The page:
Offline BowEd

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Re: December doe
« Reply #1 on: February 22, 2022, 08:41:17 am »
Congrats and good story of your area and conditions of the hunt.Glad it worked out for you.
I hunt in cold weather of those temps[for ambush hunting] too at times.
Believe it or not your osage/ocean spray shaft combo would of performed just as well and done the job just as good.
BowEd
You got to stand for something or you'll fall for anything.
Ed

Offline Tracker0721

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Re: December doe
« Reply #2 on: February 22, 2022, 10:11:20 am »
Thatís good to hear! I had one of my favorite bows blow up on me, a snakey osage with holes in each limb, and itís had me scared of taking my osage out in any colder weather again
May my presence go unnoticed, may my shot be true, may the blood trail be short. Amen.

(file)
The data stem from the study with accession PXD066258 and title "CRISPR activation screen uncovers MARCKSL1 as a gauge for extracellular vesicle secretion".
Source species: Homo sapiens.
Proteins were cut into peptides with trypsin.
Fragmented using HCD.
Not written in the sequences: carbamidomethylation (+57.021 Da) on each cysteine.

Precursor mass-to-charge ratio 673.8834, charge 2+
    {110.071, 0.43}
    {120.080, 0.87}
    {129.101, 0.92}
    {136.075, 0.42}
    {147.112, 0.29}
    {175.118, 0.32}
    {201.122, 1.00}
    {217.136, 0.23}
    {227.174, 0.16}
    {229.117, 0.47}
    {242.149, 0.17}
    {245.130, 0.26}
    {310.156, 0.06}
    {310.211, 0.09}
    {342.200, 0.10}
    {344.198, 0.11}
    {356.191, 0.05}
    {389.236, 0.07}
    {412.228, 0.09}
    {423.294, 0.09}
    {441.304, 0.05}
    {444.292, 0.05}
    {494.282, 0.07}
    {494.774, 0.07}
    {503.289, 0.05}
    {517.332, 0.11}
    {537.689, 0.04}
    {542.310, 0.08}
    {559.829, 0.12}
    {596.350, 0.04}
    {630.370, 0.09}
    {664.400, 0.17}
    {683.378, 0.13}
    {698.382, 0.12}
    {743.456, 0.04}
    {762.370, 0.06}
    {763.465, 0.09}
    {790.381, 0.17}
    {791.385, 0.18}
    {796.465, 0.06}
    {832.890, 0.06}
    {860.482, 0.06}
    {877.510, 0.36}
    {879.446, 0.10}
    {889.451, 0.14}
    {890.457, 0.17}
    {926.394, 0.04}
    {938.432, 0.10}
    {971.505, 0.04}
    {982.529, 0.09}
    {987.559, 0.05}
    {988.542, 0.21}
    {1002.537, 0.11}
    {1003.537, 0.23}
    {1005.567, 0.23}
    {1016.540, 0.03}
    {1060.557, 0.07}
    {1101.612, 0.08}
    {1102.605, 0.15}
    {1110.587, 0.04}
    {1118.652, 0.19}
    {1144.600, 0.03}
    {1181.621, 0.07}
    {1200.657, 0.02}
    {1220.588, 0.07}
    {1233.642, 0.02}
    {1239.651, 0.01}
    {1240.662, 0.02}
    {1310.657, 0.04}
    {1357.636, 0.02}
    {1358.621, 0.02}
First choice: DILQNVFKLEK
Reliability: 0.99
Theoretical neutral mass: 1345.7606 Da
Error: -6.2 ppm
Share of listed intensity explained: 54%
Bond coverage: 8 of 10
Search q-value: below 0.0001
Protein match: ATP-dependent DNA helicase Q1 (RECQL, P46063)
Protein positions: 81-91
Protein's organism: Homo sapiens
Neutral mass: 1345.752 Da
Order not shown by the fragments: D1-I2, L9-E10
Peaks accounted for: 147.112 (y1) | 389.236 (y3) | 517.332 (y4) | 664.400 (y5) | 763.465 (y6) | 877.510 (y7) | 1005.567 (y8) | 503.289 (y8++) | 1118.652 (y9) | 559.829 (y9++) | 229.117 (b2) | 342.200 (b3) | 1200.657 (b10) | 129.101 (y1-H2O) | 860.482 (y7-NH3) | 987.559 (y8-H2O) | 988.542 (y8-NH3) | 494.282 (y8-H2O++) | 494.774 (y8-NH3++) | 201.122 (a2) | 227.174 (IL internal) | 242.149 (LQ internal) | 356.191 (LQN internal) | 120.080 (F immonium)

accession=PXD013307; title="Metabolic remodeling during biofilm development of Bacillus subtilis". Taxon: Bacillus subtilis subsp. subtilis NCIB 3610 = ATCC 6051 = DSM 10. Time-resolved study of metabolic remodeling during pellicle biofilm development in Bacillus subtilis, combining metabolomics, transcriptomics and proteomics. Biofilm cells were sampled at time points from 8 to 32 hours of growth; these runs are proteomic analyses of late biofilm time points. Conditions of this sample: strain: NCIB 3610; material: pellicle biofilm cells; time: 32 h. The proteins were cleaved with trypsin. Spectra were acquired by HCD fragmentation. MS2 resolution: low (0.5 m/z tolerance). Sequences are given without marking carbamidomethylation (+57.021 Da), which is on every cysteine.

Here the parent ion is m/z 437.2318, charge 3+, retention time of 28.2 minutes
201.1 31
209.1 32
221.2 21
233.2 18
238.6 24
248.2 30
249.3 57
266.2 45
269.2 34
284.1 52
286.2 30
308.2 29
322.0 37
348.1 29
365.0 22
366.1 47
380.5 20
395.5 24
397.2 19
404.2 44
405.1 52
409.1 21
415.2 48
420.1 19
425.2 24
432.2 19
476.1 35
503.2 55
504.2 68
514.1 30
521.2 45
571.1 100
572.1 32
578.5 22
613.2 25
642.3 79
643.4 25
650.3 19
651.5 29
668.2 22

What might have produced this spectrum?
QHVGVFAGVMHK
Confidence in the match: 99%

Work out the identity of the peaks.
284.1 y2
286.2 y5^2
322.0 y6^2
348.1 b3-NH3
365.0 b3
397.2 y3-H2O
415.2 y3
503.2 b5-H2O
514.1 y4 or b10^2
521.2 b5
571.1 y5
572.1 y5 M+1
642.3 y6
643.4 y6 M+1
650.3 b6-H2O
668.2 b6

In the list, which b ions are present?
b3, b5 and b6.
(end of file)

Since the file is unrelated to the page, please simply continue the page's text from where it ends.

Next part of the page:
Offline BowEd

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Re: December doe
« Reply #3 on: February 22, 2022, 10:54:58 am »
I doubt if it was because of the cold.Although the drier air in the winter time can make the wood a bit drier.
« Last Edit: February 22, 2022, 12:02:18 pm by BowEd »
BowEd
You got to stand for something or you'll fall for anything.
Ed

Offline Tracker0721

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Re: December doe
« Reply #4 on: February 22, 2022, 12:03:29 pm »
My bets on the holes, snakes, or reflexes but my brain for some reason blamed the cold haha
May my presence go unnoticed, may my shot be true, may the blood trail be short. Amen.

Offline BowEd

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Re: December doe
« Reply #5 on: February 23, 2022, 07:53:12 am »
I'd like to mention that it sounds like you got a nice variety of wild game to eat from there.
Most all woods seem to get dryer for people living in colder climates.They'll gain a few pounds in the winter etc.
BowEd
You got to stand for something or you'll fall for anything.
Ed